Newspaper Archive of
Catholic Northwest Progress
Seattle, Washington
September 21, 1962     Catholic Northwest Progress
PAGE 7     (7 of 14 available)        PREVIOUS     NEXT      Full Size Image
PAGE 7     (7 of 14 available)        PREVIOUS     NEXT      Full Size Image
September 21, 1962

Newspaper Archive of Catholic Northwest Progress produced by SmallTownPapers, Inc.
Website © 2019. All content copyrighted. Copyright Information.     Terms Of Use.     Request Content Removal.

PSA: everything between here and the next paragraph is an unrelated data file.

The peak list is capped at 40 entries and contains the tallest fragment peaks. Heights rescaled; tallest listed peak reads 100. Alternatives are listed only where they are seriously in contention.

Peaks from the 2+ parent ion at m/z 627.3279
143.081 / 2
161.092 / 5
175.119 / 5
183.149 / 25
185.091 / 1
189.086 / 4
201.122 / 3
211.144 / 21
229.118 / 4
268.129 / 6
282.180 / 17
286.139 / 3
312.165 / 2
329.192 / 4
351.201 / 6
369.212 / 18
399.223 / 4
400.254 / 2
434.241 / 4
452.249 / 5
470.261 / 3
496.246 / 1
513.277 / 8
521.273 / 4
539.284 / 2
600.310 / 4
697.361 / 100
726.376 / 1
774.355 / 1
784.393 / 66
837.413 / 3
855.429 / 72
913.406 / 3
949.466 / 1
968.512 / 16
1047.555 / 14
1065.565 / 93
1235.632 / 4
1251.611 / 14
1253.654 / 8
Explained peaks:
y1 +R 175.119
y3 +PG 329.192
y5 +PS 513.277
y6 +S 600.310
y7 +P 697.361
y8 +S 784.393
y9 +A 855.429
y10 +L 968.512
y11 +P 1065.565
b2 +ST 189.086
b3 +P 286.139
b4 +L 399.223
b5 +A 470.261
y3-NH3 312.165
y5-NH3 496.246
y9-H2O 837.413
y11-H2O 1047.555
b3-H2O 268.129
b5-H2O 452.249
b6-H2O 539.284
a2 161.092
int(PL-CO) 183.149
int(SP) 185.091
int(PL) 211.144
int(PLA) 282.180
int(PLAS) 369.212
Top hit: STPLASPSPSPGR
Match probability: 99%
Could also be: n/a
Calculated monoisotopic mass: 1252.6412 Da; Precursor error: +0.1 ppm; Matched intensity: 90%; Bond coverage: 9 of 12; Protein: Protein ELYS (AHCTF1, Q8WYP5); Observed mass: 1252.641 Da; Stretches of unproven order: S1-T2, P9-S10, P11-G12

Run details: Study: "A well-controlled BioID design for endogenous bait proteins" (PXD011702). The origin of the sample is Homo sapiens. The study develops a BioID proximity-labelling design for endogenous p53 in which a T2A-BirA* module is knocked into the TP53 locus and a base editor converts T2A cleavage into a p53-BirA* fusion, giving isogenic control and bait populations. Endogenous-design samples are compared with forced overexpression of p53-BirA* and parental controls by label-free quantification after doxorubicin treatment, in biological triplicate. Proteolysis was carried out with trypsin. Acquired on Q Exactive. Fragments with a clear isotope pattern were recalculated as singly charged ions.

Mass Schedule For San Juan Islands Set The Mass schedule for visitors: to the San Juan Islands  from the first Sun- day of October through May has been announced by Rev. Paul Auer, pastor of St. Mary Church, Anacortes. Mass at Friday Harbor on San Juan Island will be l every Sunday at 8:30 a.m,; Mass at F.:ario Lodge on Orcas Island at 11:30 a.m. and Mass at the Ebb Tide Inn a t Fisherman's Bay on Lopez Island will be at 4 p.m. : This is the schedule which l wili be observed barring heavy fog, snow or stormy weather conditions which would hamper safe plane or boat travel for Father Auer. Franciscan Sr. i00eaves For otre Dame WINLOCK--Sister M. Monica, O.S.F., science teacher at St. Mary's Acad- emy for the t 3 past five years, left this : week for Not- lie Dame Un- Lii!iiii ii::ii:i ...... .... i !ili :?i: I e r s i t y to li!i ::;,::.... begin her three - y e a r +i work in radi- ation. She received a pre-doctoral SISTER Radiation Fel- MONICA }wship with a $4,000 annual nd. As a member of the Mosquito Genetics Project, she will spend most of her time in research. For the UNUSUAL IN GIFTS... GUnlERSon Original Jewelry S27 PINE 764 EROADWAY SEATTLE TACOMA Four Plays St. Martin's r,;&v Sap 21, 1962 THE PROGRESS--7 Scheduled For Lists Student S?e!t??)un!r ilg dr::dll E?MOp:te?:rSdredand Two 'Twelfth Babies' Baptized ninety-five students have en- By Frances Farrell Yitulli offer four live theatrical pro- ductions for elementary school children this season. Mrs. John Dermody, 3817 44th N.E., is in charge of ticket sales in parochial schools. Pupils in schools of the Arch- diocese of Seattle will re- ceive "dodgers" a n d ticket order forms Monday, October 8, for return Wednesday through Friday of that week. Collection of ticket orders and all other work of the ticket sales will be done by Mothers Club members. Season tickets for the four- play series re $1.50 for adults or children. All plays will be presented on Saturdays or school holidays under the su- pervision of adult chaperones. Youngsters of the Seattle cen- tral area and Eastside suburbs will see the plays at 10 a.m. and noon in the Palomar Theater, Seattle. Shoreline and Northeast Seattle residents will attend performances at 11 a. m. and 1:30 p.m, in Ingraham Senior High School. Highline, Renton and Federal Way area children will receive tickets to performances at 11 a.m. and 1:30 p.m. in Highline Senior High School. This year's opening pro- duction will be a musical written especially for chil- dren, "Young Abe Lincoln," which was presented on Broadway last season. Sched- uled for winter performances are "Tom Sawyer" and "The Sandalwood Box." Holiday Theatre, a professional the- atrical group from Vancouv- er, B. C., will make its Seat- tle debut with "Pinocchio" as Junior Programs' spring of- fering. Inquiry Class Will Begin A S. Joseph's An inquiry class for all in- terested persons, Catholics or non.Catholics, teenagers and adults, will begin Monday, Sept. 24, at St. Joseph Parish rectory hall, 732 18th Ave E. The Rev. Thomas Cox, S. J., will conduct the classes which will be held every Mon- day and Thursday evenings from 7:30 to 8:30 p,m. WEEK-END SPECIAL! g | ) at your fav0rite.00 rolled at St. Martin's College here to begin the Benedictine school's 67th year of higher learning. Nineteen states and seven foreign countries are represent- ed by 147 day and 246 boarding students, pursuing courses in 26 major fields. Among the changes in the faculty are Rev. William Dick- erson, O.S.B., pyschology; Rev. Christopher Abair, O.S.B., dean of students affairs and botany and floriculture; Rev. George Seidel, O.S.B., phil- osophy. On leave of absences are Rev. Maurus Keller, O.S.B., beginning his work in doctor of philosophy degree work in history at New York Univer- sity; and Rev. Timothy Lamm, O.S.B., doing graduate studies in English literature at Tufts University in Medford, Mass. Two hundred and ninety- eight students have also en- rolled in St. Martin's High School here. The class struc- ture includes 150 seniors, 70 juniors, 80 sophomores and 88 freshmen. The unique high school curricula, featuring a six-day class week, was put into effect this year for the 298 day and 248 resident stu- dents. LACEY--"I love it. I wouldn't have it any other way .... I'm glad w2 have 12." This was f : unsolicited tes- timonial of Mary Kay Swift mother of 12 young children-- the oldest 13 and the youngest a month. Members of Sacred Heart Parish, Lacey, the family gathered together to drive to Seattle last Sunday for the bap- tism of the youngest, Karen Joanne, the twelfth child, and therefore specially honored by the Most Reverend Archbishop Thomas A. Connolly. Mary Kay and John Swift, with their 12 live in the Tanglewild area of Olympia, in a new home John just fin- ished building on a 20-acre site, the rest of which he is subdividing. A professional engineer, John S w i f t has his own business, John D. Swift & Associates and does land surveying. Born in Boise, Idaho, he en- tered the service and eventually graduated from the University of Washington. While there he was president of the Newman Club where he met his wife-to- be. Mary Kay was bet n in Olympia, but was reared in Seattle, attending UW also. Married at Blessed Sacra- ment Church, Seattle (parish of her folks, Mr. and Mrs. Floyd Robbins) the Swifts soon moved to Olympia where he worked for Puget Sound Power and Light and even- tually went into business for himself Engineering runs in the fam- ily for Mr, Robbins is a profes- sor of electrical engineering at UW and knew his son-in-law as a student in college. As one of seven children, Mary Kay had always wanted a large family although 12 wasn't specified. When asked what the most difficult part in having 12 children was, Mrs. Swift couldn't think of an an- swer! But the best part was easy -- "taking care of each other and helping mother." Their new home boasts five bedrooms -- one a virtual dormitory where the six girls sleep "and they love it." their mother added. Three Story Of Bishop Walsh On KIRO-TV PILLSBURY BEST ,FLOUR ::: 89 Prices Effective Friday and Saturday, September 21 and 22 THERE'S A WHALE OF A DIFFERENCE! There is a whale of a difference in having your money in a Security Savesco Account... as against an ac. count paying lesser ;nterest. The difference is in con- slant growth. The difference is in freedom from worry about your money. The difference is in receivlnq a full five percent interest, compounded or pald o you each quarter. You may open an account with as little as $1 or:as much as $2S,OOO, end you may add o it at any time in any amount, large or small Use the coupon below; we invite your inquiry, in person, by telephone or mail. Switch to Security; there's really a whah of a difference. ASSETS IN EXCESS OF $3,523,986.81 Interest Interest : ON REGULAR ON ONE YEAR ACCOUNTS CERTIFICATE ACCOUNTS BISHOP WALSH A dramatic presentation of the life of Bishop James E. Walsh, a Maryknoller who is still a prisoner in Red China, will be seen Wednesday, Sept. 26, on Armstrong Circle Thea- ter seen in Seattle on KIRO-TV, Channel 7, on the CBS network at 10 p.m. The presentation entitled "The Cross and the Dragon" will see James Daly in the role of the 71-year-old Bishop from 1949 until his sentence to 20 years in prison in March, 1961, which was the first official word that the prelate was still alive. bathrooms are also a big boon. Mrs. Swift buys food every two weeks--"I save money that way" and the fam- ily goes to Mass in shifts. "With the CCD classes now ..... ....... .... we'll have nine attending after ::: ; Mass on Sundays so v,e'll take :: ..... them all together and leave the babies in t h e nursery," Pre-school children are accep- ted in Sacred Heart's Confra- ternity classes. All of tLe children will be given music lessons of some sort as Mr. Swift plays trumpet in the Elks and American Legion bands. With a profitable business, a + lovely large home and 12 healthy children, J o h n and Mary Kay Swift admit they really count their blessings . . . "I can't think of anything dif- ficult about my life," Mary Kay said honestly. LAURELHURST FUEL 01L 0. IS NOW IN A HEW LOCATION 3200 N.E. 45th St. 1700 MARKET ST. ,ECURITY S ,.oo.,o... HOME OFFICE, SEATTLE 1312 SECOND AVE., MA. 4.0656 19924 AURORA NO. BUT--THE SAME PHONE LA. 3-4500 HEATING SERVICE A COMPLETE 00U[LOOL VANCOUVER, WASH:, 1210 MAIN ST. Don't Delay- Phone Soon! . ............. l-'] Serid Security Brochure by Return Mail kAUKleLHURST FUEL 01L 0. I NAME. .................. II """ ........... I Frank A. Marier, Jr. Stephen M. Marier I ADDRESS ..................... I I 3200 NE 4Sth CITY ......................... ,WASH. II LA 3-4500 I For Washinqfon Residents enly. (P-3) - -- THE MOST REVEREND ARCHBISHOP Thomas A. Connolly baptized Karen Jeanne Swift, the twelfth child of Mr. and Mrs. John D. Swift of Lacey September 16 at St. James Cathedral, Seattle. Seen above are (top row, from left) John Swift holding Nancy, Mrs. Swift, the Archbishop, Mrs. Floyd Robbins, Mrs. Swift's mother and the baby's godmother holding Koran Jeanne, Mr. Robbins and John, 13. (Bottom row, from left) Kathleen, 12; Robert, 8; Patrieia, 7; Elaine, 4; Marilyn, 3; Susan, 5; Colleen, 6; Stephen, 10, and James, 11. --(Photo by IV. C. Heib It.) !ii:i:ii ANN MAUREEN MINIKEN, the twelfth child of Mr. and Mrs Donald E. Miniken of Everett was baptized by the Most Reverend Archbishop Thomas A. Connolly September 16 at St. James Cathedral, Seattle. Gathered together after the ceremony were (top row, from left) Michael, 15; Donald Miniken holding James, 1; Donald Jr., 18; Mrs. Miniken, SHERMAN OPTICAL CO. OTTers The Highest S+andard of PRESCRIPTION "As Members of the uz[cl o ()resciplton 026'tctalis OF AMERICA We adhere strictly to the high ethical tandards of the Guild In the quality and skill of our craftsmanship PRESCRIPTIONS FILLED LENSES DUPLICATED PERFECT FITTING Choice Selection of FASHIONABLE FRAMES $28 Fourth & Pike Illding MAin "/-7458 1301 N.E. 45th Street M|lree 3.710 1701 N.W. Market Street SUnset 4.0700 Burlen Medical Center CHerry 2-4737 S.W. 144th and Ambaum Resd the Archbishop, Mrs. Francis J. Heider, the godmother, holding Ann Maureen; Mr. Heider, the godfather, and Edward, 16. (Bottom row, from left) Mary, 14; Ellen, 4; Suzanne, 5; Dennis, 7; Kevin, 9; Joan, 10; Cecilia, 11, and Ray William Lane, pastor of St. Mary Magdalen Parish, Everett, the Miniken's parish.--(Photo by W. C. Heib Jr.) EVERETT -- When A n n Maureen Miniken was born September 8 her 11 brothers and sisters along with her parents, Donald and Kathleen Miniken, thought this was a big day. But the real thrill come last Sunday when little Ann was personally received i n t o the Church by the Most Reverend Archbishop Thomas A. Con- noUy in St. James Cathedral, Seattle. "It was wonderful for all the children and for us, too," Mrs. Miniken said Members of St. Mary Magdalen Church, Everett, they were accom- panied to Seattle by their pastor, Rev. William Lane. The Minikens have four chil- dren attending St. Mary Mag- dalen School, Micheal and Mary attend South Everett Junior High, Edward goes to Cascade High School and the oldest son, Donald Jr., is at St. Edward Seminary in Ken- more. Married in St. John Church, Seattle, in 1942, the Minikens soon moved to Everett where Donald is a fuel oil dealer. Neither ever considered the dPOSsibility of having 12 chil- ran, "It never even entered our minds," Kathleen Mini- ken laughed. "I was an only child and my husband is one of two children." They had met at the tender age of 12 at Keyport where Donald was reared and where Kathleen was visiting an aunt. Kathlen had graduated from St. Margaret Grade School and Holy Angels High School. Her parents, Mr. and Mrs. Grant Riley, live in Edmonds, Don- ald's parents are dead. The Minikens nine-imdroom home provides ample room for the ever-increasing family. For recreation the children love to go skiing at Stevens Pass in the winter with their dad. In the summer they head for Lopez Island where Kathlean's parents maintain a summer home. Donald Miniken's o t h e r recreation besides his 12 chil- dren is his stereo-phono- graph. "When things get too hectic," Kathleen Miniken laughed, "he just turns the volume as loud as possible." Going to Mass on Smtday is a split-shift operation as it is in many large families. "The 16-year-old takes the smaller ones to 9:15 Mass and we go earlier," Kathleen explained. With no freezer, Mrs. Mini. ken does her grocery shopping by phone--"It's worth it . . . the time I save." Her only problem in raising 12 is "get- ting them through adolescence . . that's the worst stage." Seminary Accredited MARYKNOLL, N.Y. (NC) -- ]'he Maryknoll Major Seminary here has been accredited to membership in the Middle States Association of Colleges. An evaluation committee from the association, which ac- credits institutions of higher learning on the eastern sea, board, had surveyed all phases of education at the seminary. Indian Nuns Head For Jordan t CHANGANAcHERRY, India (NC)--Two India-born Medical Mission Sisters, Sister Rose Mary. and Sister Mary Em- manueL, left to join the staff of their congregation's new hosvi- tal in Amman, Jordan. /